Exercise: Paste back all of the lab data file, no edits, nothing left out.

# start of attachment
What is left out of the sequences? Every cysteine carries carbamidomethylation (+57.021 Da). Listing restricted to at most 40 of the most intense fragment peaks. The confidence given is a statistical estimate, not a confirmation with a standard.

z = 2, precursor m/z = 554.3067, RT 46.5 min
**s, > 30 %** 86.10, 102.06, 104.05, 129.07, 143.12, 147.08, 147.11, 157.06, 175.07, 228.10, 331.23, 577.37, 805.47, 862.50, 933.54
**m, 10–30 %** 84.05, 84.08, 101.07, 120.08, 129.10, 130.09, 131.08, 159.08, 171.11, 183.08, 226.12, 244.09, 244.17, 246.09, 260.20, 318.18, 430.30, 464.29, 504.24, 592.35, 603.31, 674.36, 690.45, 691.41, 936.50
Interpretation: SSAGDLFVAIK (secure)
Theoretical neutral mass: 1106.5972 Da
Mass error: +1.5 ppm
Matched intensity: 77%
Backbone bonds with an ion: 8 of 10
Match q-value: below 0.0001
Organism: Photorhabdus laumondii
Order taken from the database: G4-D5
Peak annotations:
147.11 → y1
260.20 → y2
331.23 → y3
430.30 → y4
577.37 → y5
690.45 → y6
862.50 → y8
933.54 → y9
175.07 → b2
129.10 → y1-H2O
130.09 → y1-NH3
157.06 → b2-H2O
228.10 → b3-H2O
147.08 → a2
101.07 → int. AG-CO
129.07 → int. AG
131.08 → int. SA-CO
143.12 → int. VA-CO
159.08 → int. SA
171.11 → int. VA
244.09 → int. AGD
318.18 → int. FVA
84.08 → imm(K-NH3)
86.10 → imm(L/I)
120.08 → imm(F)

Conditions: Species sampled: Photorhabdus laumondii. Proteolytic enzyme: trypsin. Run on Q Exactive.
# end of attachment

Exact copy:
What is left out of the sequences? Every cysteine carries carbamidomethylation (+57.021 Da). Listing restricted to at most 40 of the most intense fragment peaks. The confidence given is a statistical estimate, not a confirmation with a standard.

z = 2, precursor m/z = 554.3067, RT 46.5 min
**s, > 30 %** 86.10, 102.06, 104.05, 129.07, 143.12, 147.08, 147.11, 157.06, 175.07, 228.10, 331.23, 577.37, 805.47, 862.50, 933.54
**m, 10–30 %** 84.05, 84.08, 101.07, 120.08, 129.10, 130.09, 131.08, 159.08, 171.11, 183.08, 226.12, 244.09, 244.17, 246.09, 260.20, 318.18, 430.30, 464.29, 504.24, 592.35, 603.31, 674.36, 690.45, 691.41, 936.50
Interpretation: SSAGDLFVAIK (secure)
Theoretical neutral mass: 1106.5972 Da
Mass error: +1.5 ppm
Matched intensity: 77%
Backbone bonds with an ion: 8 of 10
Match q-value: below 0.0001
Organism: Photorhabdus laumondii
Order taken from the database: G4-D5
Peak annotations:
147.11 → y1
260.20 → y2
331.23 → y3
430.30 → y4
577.37 → y5
690.45 → y6
862.50 → y8
933.54 → y9
175.07 → b2
129.10 → y1-H2O
130.09 → y1-NH3
157.06 → b2-H2O
228.10 → b3-H2O
147.08 → a2
101.07 → int. AG-CO
129.07 → int. AG
131.08 → int. SA-CO
143.12 → int. VA-CO
159.08 → int. SA
171.11 → int. VA
244.09 → int. AGD
318.18 → int. FVA
84.08 → imm(K-NH3)
86.10 → imm(L/I)
120.08 → imm(F)

Conditions: Species sampled: Photorhabdus laumondii. Proteolytic enzyme: trypsin. Run on Q Exactive.